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Special Story
Army’s tactical network goes hi tech
Vijay Mohan
Tribune News Service

Gag (Jalandhar), May 11
In a bunker beneath the swirling dust and sun-baked plains of Punjab, a group of Army officers in battle fatigues sit before a bank of computers, processing information flowing in on data lines from various formations deployed in the field for operations.

In an adjacent bunker, with its walls covered with maps, a commander grazes at a projector screen showing a video image being transmitted from an unmanned aerial vehicle (UAV) flying overhead, checks a blow-up picture downloaded from a satellite and printed in a mobile centre a few minutes ago and compares it with a picture of the same area taken a few hours ago.

Information from other formations about their location, movement and feedback from their own surveillance set-up, data from UAV and the latest satellite imagery on enemy positions and movements give the commander an instant picture of the scenario in his theatre. This enables him to drastically cut down on the time frame required to make a comprehensive assessment of the emerging situation and take tactical decisions on deployment and movements which are passed down the line equally fast.

This is the new face of the Army’s command and control mechanism battlefield management system and in an operational environment. This emerges from its approach towards network-centric warfare on which its new doctrine for a short and intense war is based upon. This is a drastic shift from the earlier situation, where commanders in the field had to rely on information which was several hours or even days old and often had no visual references.

A visit to the well concealed tactical headquarters set up by 11 Corps for the conduct of Exercise Vajra Shakti here showed the Army’s growing emphasis on modern equipment, information technology and communication modes for achieving information domination on the battlefield.

One of the most striking aspects of the exhibition was the unveiling of the imagery interpretation vehicle (IIV) and the imagery printing vehicle (IPV). Mounted on an 8-wheeler TATRA vehicle, the canisterised, air-conditioned IIV can download pictures directly from a satellite and process them. These pictures can be printed by the IPV with the print size being up to about three feet in width and length. These vehicles can function independently under any field conditions.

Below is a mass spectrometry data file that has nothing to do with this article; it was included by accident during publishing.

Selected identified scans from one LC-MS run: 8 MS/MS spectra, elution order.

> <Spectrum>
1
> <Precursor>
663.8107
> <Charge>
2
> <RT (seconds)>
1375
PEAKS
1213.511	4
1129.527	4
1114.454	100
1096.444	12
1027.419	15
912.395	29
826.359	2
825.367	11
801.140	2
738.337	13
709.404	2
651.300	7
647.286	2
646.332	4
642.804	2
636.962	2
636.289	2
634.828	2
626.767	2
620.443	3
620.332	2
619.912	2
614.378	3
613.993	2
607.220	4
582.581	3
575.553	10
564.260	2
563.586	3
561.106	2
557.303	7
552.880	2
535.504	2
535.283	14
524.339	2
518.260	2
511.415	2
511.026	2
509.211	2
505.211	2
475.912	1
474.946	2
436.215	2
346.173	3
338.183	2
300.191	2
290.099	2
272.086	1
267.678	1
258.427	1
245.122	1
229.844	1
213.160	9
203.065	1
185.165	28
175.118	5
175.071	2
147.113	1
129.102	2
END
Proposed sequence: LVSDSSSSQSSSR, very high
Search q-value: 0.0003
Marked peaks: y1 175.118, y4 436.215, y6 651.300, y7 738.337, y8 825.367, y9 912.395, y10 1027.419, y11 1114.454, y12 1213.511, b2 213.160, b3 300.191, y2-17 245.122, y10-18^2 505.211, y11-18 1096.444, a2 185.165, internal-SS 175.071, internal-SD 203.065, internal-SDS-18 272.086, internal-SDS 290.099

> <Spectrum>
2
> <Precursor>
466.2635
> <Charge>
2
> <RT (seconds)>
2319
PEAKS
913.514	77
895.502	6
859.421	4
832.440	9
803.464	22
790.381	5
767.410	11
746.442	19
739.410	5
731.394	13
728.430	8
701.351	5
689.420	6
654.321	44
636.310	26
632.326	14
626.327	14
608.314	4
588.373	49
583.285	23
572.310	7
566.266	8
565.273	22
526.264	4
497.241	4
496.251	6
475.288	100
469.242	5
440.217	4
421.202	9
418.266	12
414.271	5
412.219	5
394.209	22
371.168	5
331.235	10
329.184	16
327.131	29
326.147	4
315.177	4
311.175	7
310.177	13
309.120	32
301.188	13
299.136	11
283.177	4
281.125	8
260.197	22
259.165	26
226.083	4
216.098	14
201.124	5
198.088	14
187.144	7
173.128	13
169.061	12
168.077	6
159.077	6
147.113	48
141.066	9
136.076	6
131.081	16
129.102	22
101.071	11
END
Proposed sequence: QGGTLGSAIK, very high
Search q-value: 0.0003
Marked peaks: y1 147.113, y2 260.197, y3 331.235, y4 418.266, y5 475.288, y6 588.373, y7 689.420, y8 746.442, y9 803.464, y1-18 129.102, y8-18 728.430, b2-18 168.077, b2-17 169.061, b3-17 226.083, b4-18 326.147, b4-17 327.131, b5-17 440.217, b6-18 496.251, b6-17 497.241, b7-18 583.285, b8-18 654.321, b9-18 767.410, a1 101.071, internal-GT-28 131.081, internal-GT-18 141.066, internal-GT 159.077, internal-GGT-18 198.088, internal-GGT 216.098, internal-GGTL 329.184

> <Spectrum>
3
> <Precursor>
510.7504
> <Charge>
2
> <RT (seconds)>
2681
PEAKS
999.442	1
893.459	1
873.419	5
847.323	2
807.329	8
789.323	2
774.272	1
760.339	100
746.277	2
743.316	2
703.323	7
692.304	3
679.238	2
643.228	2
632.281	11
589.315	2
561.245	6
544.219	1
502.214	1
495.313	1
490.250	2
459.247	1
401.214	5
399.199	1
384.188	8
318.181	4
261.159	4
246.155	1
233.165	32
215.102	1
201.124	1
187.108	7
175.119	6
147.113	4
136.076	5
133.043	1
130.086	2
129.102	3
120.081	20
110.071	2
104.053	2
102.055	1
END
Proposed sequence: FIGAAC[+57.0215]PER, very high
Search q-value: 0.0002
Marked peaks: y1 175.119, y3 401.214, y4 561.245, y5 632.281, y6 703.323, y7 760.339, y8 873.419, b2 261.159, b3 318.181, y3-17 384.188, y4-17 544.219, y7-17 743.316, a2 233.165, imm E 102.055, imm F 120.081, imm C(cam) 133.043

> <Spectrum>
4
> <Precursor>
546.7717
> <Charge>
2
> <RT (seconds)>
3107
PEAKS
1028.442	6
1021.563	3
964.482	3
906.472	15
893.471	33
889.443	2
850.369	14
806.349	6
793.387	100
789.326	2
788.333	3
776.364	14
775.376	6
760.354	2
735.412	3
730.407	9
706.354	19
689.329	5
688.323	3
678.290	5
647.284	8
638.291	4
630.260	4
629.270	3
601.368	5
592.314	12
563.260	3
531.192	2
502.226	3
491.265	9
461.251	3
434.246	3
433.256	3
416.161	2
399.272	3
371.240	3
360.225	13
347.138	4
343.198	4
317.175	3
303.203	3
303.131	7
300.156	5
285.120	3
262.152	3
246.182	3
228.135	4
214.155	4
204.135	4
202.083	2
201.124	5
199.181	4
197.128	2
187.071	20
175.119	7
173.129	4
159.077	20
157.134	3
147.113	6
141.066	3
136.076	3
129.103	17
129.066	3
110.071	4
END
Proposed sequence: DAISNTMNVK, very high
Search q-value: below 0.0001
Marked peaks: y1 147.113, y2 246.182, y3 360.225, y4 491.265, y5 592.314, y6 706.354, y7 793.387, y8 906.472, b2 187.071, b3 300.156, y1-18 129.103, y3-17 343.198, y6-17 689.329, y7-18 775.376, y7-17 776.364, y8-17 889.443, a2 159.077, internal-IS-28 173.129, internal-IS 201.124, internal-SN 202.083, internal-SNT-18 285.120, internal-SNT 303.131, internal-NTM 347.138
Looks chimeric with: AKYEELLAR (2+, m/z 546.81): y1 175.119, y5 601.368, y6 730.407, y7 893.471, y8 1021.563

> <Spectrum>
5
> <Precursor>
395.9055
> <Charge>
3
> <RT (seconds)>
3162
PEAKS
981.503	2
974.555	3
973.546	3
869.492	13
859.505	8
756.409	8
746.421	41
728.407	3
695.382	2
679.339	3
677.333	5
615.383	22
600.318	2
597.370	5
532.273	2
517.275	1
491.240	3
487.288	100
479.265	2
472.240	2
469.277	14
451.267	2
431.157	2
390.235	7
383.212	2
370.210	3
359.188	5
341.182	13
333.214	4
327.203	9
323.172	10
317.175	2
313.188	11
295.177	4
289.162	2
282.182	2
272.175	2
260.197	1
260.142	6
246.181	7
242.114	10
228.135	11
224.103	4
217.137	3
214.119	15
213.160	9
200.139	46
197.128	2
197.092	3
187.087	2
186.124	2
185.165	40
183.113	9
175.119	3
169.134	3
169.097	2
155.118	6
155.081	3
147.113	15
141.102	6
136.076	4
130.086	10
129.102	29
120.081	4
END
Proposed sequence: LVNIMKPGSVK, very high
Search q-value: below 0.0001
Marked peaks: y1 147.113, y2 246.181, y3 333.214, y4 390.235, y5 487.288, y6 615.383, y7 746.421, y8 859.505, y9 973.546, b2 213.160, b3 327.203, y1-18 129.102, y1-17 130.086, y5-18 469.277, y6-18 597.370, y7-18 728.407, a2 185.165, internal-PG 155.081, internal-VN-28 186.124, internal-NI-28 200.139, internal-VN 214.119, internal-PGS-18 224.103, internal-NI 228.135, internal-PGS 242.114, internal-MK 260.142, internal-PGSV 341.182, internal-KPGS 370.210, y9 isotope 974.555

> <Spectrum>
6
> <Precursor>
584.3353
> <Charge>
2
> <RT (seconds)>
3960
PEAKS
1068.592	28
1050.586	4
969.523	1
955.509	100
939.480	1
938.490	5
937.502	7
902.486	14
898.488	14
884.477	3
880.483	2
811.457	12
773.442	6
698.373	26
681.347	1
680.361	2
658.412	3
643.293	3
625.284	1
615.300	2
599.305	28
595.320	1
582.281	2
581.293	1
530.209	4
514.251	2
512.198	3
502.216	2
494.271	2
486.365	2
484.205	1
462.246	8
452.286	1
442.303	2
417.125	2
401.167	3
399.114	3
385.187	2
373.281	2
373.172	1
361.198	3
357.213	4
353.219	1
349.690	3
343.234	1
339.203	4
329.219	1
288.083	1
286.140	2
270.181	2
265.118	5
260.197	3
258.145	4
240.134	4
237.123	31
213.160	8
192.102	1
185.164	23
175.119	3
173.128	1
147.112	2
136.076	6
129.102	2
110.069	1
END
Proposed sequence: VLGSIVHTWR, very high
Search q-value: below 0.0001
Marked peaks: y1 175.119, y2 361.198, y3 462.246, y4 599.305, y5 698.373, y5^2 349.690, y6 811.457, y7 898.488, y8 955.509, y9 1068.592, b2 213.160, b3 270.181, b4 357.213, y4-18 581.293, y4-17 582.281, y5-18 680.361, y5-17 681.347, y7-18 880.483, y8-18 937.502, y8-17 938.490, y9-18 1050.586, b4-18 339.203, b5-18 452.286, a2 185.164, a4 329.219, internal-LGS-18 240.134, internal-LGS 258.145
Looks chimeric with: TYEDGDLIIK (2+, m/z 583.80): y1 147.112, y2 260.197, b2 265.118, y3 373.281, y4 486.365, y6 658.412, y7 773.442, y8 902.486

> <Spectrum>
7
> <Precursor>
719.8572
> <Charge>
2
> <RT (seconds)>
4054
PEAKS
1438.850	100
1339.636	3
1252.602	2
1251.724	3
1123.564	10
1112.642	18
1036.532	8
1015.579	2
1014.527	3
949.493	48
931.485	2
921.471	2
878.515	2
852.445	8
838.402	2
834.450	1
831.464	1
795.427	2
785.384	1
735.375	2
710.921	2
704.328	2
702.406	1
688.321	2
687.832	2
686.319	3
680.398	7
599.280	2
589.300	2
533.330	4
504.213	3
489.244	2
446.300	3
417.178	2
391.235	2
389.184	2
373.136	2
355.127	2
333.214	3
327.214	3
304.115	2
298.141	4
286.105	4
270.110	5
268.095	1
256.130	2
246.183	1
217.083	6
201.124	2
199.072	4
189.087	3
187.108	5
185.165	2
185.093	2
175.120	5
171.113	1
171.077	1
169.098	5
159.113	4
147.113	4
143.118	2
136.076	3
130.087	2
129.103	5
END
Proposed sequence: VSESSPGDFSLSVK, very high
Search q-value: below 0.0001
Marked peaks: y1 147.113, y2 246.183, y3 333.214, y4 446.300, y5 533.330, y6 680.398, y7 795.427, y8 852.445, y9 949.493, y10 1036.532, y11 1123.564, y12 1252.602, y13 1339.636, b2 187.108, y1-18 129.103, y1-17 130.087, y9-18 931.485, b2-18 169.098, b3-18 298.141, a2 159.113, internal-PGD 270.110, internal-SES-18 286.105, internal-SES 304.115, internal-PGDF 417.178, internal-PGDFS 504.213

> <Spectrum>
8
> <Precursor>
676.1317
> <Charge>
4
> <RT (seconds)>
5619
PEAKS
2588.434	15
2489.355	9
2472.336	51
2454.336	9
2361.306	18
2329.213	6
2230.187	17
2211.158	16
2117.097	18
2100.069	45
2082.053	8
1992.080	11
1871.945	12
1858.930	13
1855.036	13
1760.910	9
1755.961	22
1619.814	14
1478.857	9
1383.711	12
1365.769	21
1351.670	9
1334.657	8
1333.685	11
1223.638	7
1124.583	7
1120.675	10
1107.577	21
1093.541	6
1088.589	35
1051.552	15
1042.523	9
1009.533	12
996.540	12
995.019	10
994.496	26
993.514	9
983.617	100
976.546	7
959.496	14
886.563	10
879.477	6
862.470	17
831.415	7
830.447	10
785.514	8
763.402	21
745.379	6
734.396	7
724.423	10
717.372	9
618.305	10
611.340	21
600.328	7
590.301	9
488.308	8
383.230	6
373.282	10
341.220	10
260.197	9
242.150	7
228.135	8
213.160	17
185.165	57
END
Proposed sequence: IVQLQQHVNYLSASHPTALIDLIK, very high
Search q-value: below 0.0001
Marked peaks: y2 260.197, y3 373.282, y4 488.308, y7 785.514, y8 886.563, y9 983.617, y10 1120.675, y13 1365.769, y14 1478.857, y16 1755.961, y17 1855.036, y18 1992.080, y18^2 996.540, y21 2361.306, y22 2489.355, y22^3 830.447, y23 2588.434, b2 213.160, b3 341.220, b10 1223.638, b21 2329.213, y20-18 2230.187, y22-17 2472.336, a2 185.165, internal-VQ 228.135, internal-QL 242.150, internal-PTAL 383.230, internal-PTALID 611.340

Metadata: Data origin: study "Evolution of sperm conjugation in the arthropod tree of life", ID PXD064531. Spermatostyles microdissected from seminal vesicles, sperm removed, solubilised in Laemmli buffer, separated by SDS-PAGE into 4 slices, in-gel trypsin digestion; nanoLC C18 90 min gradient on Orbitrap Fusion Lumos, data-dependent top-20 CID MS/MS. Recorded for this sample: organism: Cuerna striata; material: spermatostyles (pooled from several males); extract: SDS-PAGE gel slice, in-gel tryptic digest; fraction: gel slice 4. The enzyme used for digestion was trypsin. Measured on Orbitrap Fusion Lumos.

Another innovation displayed was the Simputer, a palm top device fitted with a miniature camera. The simputer can transmit data and pictures from a recce team back to an operations centre over a radio network.

The Israeli-made long range recce and observation system provides day and night surveillance capability for tracking movements of men and vehicles up to a distance of about 13 km. Mounted on a TATRA truck, it consists of a night camera, laser range finder and electronic surveillance equipment which culminate into video images for commanders to view. The system can also be used for target acquisition and directing artillery fire.

Hand held thermal imagers for detecting movements at night, Elta battlefield Surveillance Radar for getting ranges and bearings of intended targets and emergency radio relay terminals mounted on jeeps are among other recently introduced equipment adding to the Army’s information warfare capability.

To manage these assets and make optimum use of what the Army is terming as force multipliers, an establishment called Force Multiplier Command Post (FMCP) has been set up at tactical headquarters. “While setting up Tactical Headquarters is an existing measure when a formation is deployed in the field, the FMCP is meant to serve as a mid-point on the ‘sensor to shooter’ link,” an officer said during a briefing. “It is connected to all the surveillance and reconnaissance assets as well as formations and channelises the flow of data and information,” he added.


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